Veganism in the Arab world

While not widespread, the diet is gaining in popularity.

A supporter of People for the Ethical Treatment of Animals (PETA) lies on the pavement next to the Centre Pompidou modern art museum, also known as Beaubourg, to raise awareness on World Vegan Day, in Paris, France, November 1, 2017. (photo credit: REUTERS)
A supporter of People for the Ethical Treatment of Animals (PETA) lies on the pavement next to the Centre Pompidou modern art museum, also known as Beaubourg, to raise awareness on World Vegan Day, in Paris, France, November 1, 2017.
(photo credit: REUTERS)
In the Arab world, the concept of veganism is often met with confusion. Many people do not understand why someone would adopt a diet that excludes meat or animal-based products or think that there is something wrong with you for undertaking such an endeavor. However, these attitudes are now changing.
Nada Elbarshoumi, the United Arab Emirates (UAE)-based writer of the “One Arab Vegan” blog, told The Media Line via email: “I believe that veganism is on the rise in the Arab world, especially within the last five years or so. There is a growing awareness of plant-based diets in the Middle East, particularly due to health reasons.”
She explained that other reasons for people in the region becoming vegan included the environment and concern for animals, and contended that Arab countries were generally similar in terms of vegan meal options.
“It’s difficult to pinpoint specific countries for being vegan-friendly,” Elbarshoumi wrote in her email. “I have enjoyed incredible vegan fare here in the GCC [Gulf Cooperation Council] countries (UAE, Bahrain, Kuwait) as well as in Lebanon and my native Egypt, and I’m positive that other countries in the region would have similar things to offer.”
Ahmad Safi, founder of the Ramallah-based Palestinian Animal League (PAL), believes that Palestinian society is already vegan-friendly because restaurants in the Palestinian Territories offer vegan options.
“There is a falafel stand on every corner,” he told The Media Line.
He also contends that vegan food is more economically accessible as it is less expensive than meat dishes – although blogger Elbarshoumi emphasizes that meat plays a significant role in Arab society.
“Meat is almost sacred in the Arab world – it is at the center of so many of our meals and dishes and as a result forms a lot of the Arab cultural identity. It’s also very tied to religious festivals and celebrations,” she said.
Safi told The Media Line that meat signals magnanimity in the community.
“Meat is a symbol of generosity. You offer meat to your guests when they come over,” he said, adding that where he lives, people believe that something is missing when they don’t eat meat.
“They don’t consider a meal without meat to be a ‘full’ meal,” he explained.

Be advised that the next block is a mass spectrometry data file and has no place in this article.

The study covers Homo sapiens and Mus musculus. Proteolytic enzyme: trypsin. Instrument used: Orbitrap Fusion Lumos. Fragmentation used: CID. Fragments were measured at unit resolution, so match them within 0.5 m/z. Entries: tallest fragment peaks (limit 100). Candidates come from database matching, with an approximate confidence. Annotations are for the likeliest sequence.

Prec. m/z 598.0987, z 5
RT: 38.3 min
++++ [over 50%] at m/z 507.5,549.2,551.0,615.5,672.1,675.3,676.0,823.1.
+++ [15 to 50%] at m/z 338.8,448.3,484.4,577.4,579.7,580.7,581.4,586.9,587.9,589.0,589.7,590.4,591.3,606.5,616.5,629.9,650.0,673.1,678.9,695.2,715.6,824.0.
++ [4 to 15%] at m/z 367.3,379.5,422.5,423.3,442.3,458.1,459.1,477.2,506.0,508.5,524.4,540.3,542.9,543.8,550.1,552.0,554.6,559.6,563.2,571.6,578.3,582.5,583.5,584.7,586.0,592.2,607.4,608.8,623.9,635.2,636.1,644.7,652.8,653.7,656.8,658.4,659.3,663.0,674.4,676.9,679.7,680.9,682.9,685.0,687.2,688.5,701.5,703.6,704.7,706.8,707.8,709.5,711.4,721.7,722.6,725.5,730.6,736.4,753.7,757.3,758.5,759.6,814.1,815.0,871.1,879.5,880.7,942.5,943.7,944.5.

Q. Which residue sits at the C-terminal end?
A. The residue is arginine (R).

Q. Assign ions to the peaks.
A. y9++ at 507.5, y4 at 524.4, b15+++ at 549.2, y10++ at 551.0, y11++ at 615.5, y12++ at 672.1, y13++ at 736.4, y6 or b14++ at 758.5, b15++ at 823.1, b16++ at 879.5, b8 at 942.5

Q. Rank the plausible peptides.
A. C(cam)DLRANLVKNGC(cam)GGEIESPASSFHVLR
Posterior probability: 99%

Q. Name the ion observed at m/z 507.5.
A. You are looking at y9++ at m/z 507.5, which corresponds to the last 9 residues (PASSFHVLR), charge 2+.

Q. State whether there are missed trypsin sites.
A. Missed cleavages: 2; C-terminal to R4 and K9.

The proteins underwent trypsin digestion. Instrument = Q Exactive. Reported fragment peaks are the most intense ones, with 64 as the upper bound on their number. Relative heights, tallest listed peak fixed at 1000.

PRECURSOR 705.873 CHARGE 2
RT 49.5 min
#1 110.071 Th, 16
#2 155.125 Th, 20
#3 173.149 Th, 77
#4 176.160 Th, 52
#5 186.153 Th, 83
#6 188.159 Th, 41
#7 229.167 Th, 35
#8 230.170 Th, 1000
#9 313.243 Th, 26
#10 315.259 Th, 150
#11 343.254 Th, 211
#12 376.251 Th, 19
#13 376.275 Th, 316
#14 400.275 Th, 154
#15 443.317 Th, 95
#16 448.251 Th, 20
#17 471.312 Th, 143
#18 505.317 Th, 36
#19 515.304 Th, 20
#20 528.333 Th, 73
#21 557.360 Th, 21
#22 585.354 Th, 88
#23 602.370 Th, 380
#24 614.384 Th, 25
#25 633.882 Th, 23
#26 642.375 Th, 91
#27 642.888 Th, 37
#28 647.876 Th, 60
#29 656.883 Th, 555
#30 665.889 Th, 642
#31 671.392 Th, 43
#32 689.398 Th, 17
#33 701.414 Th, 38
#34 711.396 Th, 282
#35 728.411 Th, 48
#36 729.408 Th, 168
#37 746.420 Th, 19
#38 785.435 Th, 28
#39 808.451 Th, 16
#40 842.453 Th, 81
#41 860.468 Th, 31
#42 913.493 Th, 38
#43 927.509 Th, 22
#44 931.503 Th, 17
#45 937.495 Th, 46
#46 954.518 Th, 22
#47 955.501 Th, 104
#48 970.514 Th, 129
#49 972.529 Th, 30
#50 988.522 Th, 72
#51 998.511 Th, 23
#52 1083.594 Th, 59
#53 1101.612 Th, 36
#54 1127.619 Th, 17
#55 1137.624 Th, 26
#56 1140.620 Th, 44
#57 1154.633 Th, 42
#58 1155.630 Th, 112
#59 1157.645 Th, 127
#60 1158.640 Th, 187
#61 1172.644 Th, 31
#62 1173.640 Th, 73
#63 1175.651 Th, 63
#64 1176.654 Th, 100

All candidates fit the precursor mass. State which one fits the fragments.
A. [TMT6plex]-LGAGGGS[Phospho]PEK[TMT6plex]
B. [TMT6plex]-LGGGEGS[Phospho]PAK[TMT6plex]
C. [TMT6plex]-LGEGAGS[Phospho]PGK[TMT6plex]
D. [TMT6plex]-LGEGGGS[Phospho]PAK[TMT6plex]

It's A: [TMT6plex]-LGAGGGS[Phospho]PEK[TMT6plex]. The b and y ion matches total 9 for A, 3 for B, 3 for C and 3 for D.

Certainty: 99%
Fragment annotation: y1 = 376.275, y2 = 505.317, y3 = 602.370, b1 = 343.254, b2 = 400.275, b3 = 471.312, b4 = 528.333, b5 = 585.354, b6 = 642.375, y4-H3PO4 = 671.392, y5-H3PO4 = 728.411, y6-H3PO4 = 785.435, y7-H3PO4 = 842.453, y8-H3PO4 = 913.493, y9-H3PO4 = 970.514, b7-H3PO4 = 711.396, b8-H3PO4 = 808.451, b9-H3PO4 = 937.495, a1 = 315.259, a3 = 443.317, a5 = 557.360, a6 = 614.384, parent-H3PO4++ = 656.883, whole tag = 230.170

Elbarshoumi agrees, adding: “I think the barriers to veganism in the Arab world are largely cultural – there’s a perception of plant-based diets as being inferior from a nutritional point of view, and a notion that not eating meat makes you inherently less ‘Arab.’”
Despite not being widespread, veganism enjoys the support of powerful figures in the region. Saudi Prince Khaled bin Alwaleed bin Talal is a vegan and has tried to promote veganism in Saudi Arabia and throughout the Arab world. He has expanded upon his initial plans to open 10 vegan restaurants in the Middle East to 30.
Ingrid Newkirk, president of People for the Ethical Treatment of Animals (PETA), said in a statement to The Media Line: “From Prince Khaled bin Alwaleed's new chain of vegan restaurants to the Beyond Burger that has started popping up in Dubai and the soy milk now available in many coffee shops, the demand for vegan eating is growing quickly in the Middle East – which is already famous for traditional vegan fare, such as mujaddara, muhammara, dolmas and more. is a popular website, and celebrities such as [Jordanian boxing champion] Arifa Bseiso are teaming up with PETA to show that vegan living is a global issue. [Editor’s note: is sponsored by PETA.]
PAL’s Safi contends that a vegan diet is more in line with Islamic values.
“When the Prophet Muhammad ate meat,” Safi told The Media Line, he did so under very specific conditions. He said that you should eat based on your needs and that you shouldn’t kill animals indiscriminately.”
Sheikh Hamza Yusuf Hanson, president of Zaytuna College, a Muslim liberal arts college in Berkley, California, disagrees.
“In a famous collection of [the prophet’s] sayings, we find ‘Beware of meat, for it has an addiction like that of wine.’ [However,] he did encourage meat on feast days and said, ‘Meat is the master food,’” Hanson told The Media Line.
“The Prophet Muhammad would today be categorized as semi-vegetarian,” he said. “Given the current treatment of animals, he would be appalled and only eat grass-fed, humanely treated animals.”
Blogger Elbarshoumi believes that the number of vegans in the Arab world will only increase as the society grapples with an increase in diabetes and heart disease.
“The more that the ‘food as medicine’ movement catches on, the more likely people will be to adopt and embrace veganism,” she wrote to The Media Line. “I think that we need to become more open-minded as a culture, drop the stigma around plant-based eating and encourage awareness of the benefits of eating a vegan diet.”
(Tara Kavaler is an intern in The Media Line's Press and Policy Studies)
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